“Listening is not understanding the words of the question asked, listening is understanding why the question was asked in the first place–” -Simon Sinek

Listening has become a lost art.

Research on listening indicates that we spend about 80 percent of our waking hours communicating: writing 9 percent, reading 16 percent, speaking 30 percent and 45 to 50 percent of our day engaged in listening, to people, music, TV, radio, etc. About 75 percent of that time we are forgetful, preoccupied or not paying attention. One of the factors influencing this statistic is that the average attention span for an adult in the United States is 22 seconds.

It’s no surprise to note the length of television commercials, usually anywhere from 15 to 30 seconds. This constant change of focus makes it more difficult to listen for any significant length of time. Immediately after we hear someone speak, we remember about half of what they have said. A few hours later we remember only about 10 to 20 percent. Yet, less than 5 percent of us have ever concentrated on developing our skills in listening. When people hear these numbers, they often say “this is so interesting. I know that I spend hours preparing to speak. I don’t think I’ve ever consciously prepared to listen.”

Prepare to listen

I’ve discovered the importance about teaching people how to prepare to listen—to become a listening presence. Many of us have had the experience of preparing to give a speech or make a presentation. There are classes in public speaking available in almost every community. We know where to go to learn how to refine and develop presentation skills.

But for the most part, we never even think about what it might mean to prepare to listen—to become a true listening presence no matter what the situation much less how to go about doing so. Two perspectives on listening stand above the others.

Listening as an art

Listening is more than hearing words and more than an action – it is an art. One of the common themes of art is the sense of being at one with it. Thinking about listening as art changes our perception of what it means to listen Rather than thinking of listening as an act or something we do, we should recognize it as an art, or something that we are—a way of being. We become a listening presence.

Listening as a choice

We choose whether we wish to listen. Most of the time, we are completely unaware that we are making a choice. Learning that we have a choice to listen or not to listen is a very powerful insight. We discover how much better we listen when we know that we have chosen to, and how much less stress we have when we know that we have consciously chosen not to.

FUN FACT: Less than 2% of people have had any formal education in listening.
Yet, people spend around 70-80% of their day engaged in some form of communication, and nearly 50% of their time is devoted to listening.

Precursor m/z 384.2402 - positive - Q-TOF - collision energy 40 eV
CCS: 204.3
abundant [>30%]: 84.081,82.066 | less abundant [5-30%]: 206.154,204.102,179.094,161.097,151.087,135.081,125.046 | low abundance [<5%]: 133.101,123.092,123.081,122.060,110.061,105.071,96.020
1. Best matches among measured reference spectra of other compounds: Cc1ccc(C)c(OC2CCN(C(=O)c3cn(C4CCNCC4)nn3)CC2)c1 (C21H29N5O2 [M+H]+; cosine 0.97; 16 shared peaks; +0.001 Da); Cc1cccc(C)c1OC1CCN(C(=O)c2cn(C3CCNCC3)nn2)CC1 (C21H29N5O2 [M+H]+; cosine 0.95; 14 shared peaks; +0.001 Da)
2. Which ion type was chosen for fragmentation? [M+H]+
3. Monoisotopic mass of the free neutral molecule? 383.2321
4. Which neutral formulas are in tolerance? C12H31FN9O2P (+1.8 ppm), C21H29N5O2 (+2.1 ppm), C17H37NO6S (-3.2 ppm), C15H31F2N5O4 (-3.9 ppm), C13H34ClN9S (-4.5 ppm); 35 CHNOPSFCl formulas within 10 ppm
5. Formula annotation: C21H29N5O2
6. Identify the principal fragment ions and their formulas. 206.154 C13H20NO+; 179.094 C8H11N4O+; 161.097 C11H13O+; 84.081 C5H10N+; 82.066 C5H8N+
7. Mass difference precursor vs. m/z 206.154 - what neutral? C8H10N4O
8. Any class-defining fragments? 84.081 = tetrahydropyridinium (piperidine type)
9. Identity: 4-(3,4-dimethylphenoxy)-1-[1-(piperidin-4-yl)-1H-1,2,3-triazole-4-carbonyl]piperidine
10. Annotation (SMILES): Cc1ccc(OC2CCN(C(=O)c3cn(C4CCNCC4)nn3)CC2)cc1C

So what I’m seeing here is that there is a whole lot of empty listening going on. So, what do we do about this? I have been fortunate to begin surrounding myself with individuals who have trained themselves in the art of listening. Together, this is what we have discovered:

THERE IS A GREAT NEED TO BE HEARD. Great Listeners can meet this need.

A GREAT LISTENER LISTENS by Knowing the difference between hearing and listening, Avoiding the paralyzing paradox of listening failure (hearing when you think you’re listening), and Sharing a true intent to respond (which cultivates authentic and enduring relationships).

A GREAT LISTENER will pay close attention to their own well-being by increasing the following in their daily life:

  • Cultivating Silence

There is no listening without silence. Listening to the silence, listening beyond words is also called contemplative listening. It’s about taking time to be quiet and simply be. Getting comfortable with silence is a practice that will transform your capacity to listen.

  • Desiring to Slow Down our Conversations & Reflect

Reflective listening is listening to yourself – your True Self -getting to know the voice of your soul. Once we learn to know and trust this voice we find ourselves able to recognize when we need to speak and when we need to listen.

  • Listening in the Present

Deep listening occurs at the heart level. It is present when we feel most connected to another person or to a group of people. Our hearts expand and our capacity to communicate with those of differing beliefs and customs increases.

I truly feel that LISTENING is the cure for the emotional cancer that is increasingly crippling our society and bringing us to our knees. Today we must rise together and thrive through the power of listening.

Written ByMike Bearden

Mmmm. No Comments today, please.